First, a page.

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Will You Still Allow the FDA to Control What You Eat?

For related articles and more information, please visit OCA's All About Organics page and our Healthy Raw Milk page.

 People's access to raw milk is determined by state law,1 and there are many differences among the states. Raw milk sales or distribution are legal in a majority of the states, and there has been a trend towards improving access in recent years.

 Two major holdouts to this trend are Minnesota and Wisconsin; criminal trials centering on raw milk are scheduled to take place later this year in each state. If the farmers are acquitted, it would not only improve raw milk access in those states, but could accelerate legalization in the states that still ban raw milk sales.

Minnesota, the Worst Offender

 Minnesota has been the most draconian state in terms of raw milk enforcement the past several years. At the urging of the Minnesota Department of Agriculture (MDA), the Stearns County District Attorney has brought six criminal charges against farmer Alvin Schlangen.

 Alvin serves as the volunteer manager for the Freedom Farms Coop (FFC), a private food buyers club, delivering raw milk and other nutrient-dense foods to club members in the Twin Cities area. He makes his living primarily through selling eggs produced on his farm in Freeport, Minnesota.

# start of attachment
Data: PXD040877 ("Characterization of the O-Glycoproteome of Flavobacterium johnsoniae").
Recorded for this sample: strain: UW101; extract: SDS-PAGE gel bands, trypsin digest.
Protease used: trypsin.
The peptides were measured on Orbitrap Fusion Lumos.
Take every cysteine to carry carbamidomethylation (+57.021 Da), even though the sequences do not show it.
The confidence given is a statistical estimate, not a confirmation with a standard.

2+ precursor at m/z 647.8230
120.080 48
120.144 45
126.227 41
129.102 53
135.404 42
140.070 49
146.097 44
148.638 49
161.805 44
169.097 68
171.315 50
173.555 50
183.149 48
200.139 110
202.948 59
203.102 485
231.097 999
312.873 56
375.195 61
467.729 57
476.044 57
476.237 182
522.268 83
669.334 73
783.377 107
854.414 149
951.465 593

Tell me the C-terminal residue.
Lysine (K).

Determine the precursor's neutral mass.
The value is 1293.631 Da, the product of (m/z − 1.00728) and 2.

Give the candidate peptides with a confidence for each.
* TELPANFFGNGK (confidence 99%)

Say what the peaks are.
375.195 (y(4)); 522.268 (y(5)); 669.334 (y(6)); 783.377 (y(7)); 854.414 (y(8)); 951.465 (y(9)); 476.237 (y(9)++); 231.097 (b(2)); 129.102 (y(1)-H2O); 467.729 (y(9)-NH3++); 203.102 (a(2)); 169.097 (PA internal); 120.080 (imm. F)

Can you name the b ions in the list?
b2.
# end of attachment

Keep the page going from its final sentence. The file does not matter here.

In 2010 and 2011, Alvin was raided three times by MDA, which embargoed and seized thousands of dollars of food from his farm, his truck, and the warehouse space he leased in Minneapolis.

 These are not the first criminal charges that the MDA has sought to impose on Alvin. The MDA also convinced the Hennepin County District Attorney to charge Alvin with three criminal misdemeanor counts for alleged violations of the state food and dairy code. A jury of Minnesota citizens acquitted Alvin on all the charges last September. Half of the charges that Alvin now faces in Stearns County are the same as the charges he has already been acquitted on in Hennepin County!

 On February 6 Stearns County Circuit Court Judge Thomas P. Knapp rejected a motion filed by Alvin's attorney, Nathan Hansen, to have the three charges dismissed; Hansen argued that the charges should be thrown out because they amount to "serial prosecution." Alvin's trial has already been postponed twice; a pretrial hearing is now set for March 15. 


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